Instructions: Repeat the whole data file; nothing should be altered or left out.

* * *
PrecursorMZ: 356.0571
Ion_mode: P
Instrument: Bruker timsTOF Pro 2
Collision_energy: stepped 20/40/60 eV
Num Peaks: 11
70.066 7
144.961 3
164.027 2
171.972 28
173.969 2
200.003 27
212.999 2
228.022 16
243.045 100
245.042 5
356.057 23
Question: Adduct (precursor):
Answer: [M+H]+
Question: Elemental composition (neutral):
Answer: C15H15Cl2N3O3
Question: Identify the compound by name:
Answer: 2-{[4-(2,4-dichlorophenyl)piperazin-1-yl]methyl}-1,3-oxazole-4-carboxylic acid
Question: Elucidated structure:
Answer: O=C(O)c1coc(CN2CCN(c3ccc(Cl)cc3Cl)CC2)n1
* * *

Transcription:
PrecursorMZ: 356.0571
Ion_mode: P
Instrument: Bruker timsTOF Pro 2
Collision_energy: stepped 20/40/60 eV
Num Peaks: 11
70.066 7
144.961 3
164.027 2
171.972 28
173.969 2
200.003 27
212.999 2
228.022 16
243.045 100
245.042 5
356.057 23
Question: Adduct (precursor):
Answer: [M+H]+
Question: Elemental composition (neutral):
Answer: C15H15Cl2N3O3
Question: Identify the compound by name:
Answer: 2-{[4-(2,4-dichlorophenyl)piperazin-1-yl]methyl}-1,3-oxazole-4-carboxylic acid
Question: Elucidated structure:
Answer: O=C(O)c1coc(CN2CCN(c3ccc(Cl)cc3Cl)CC2)n1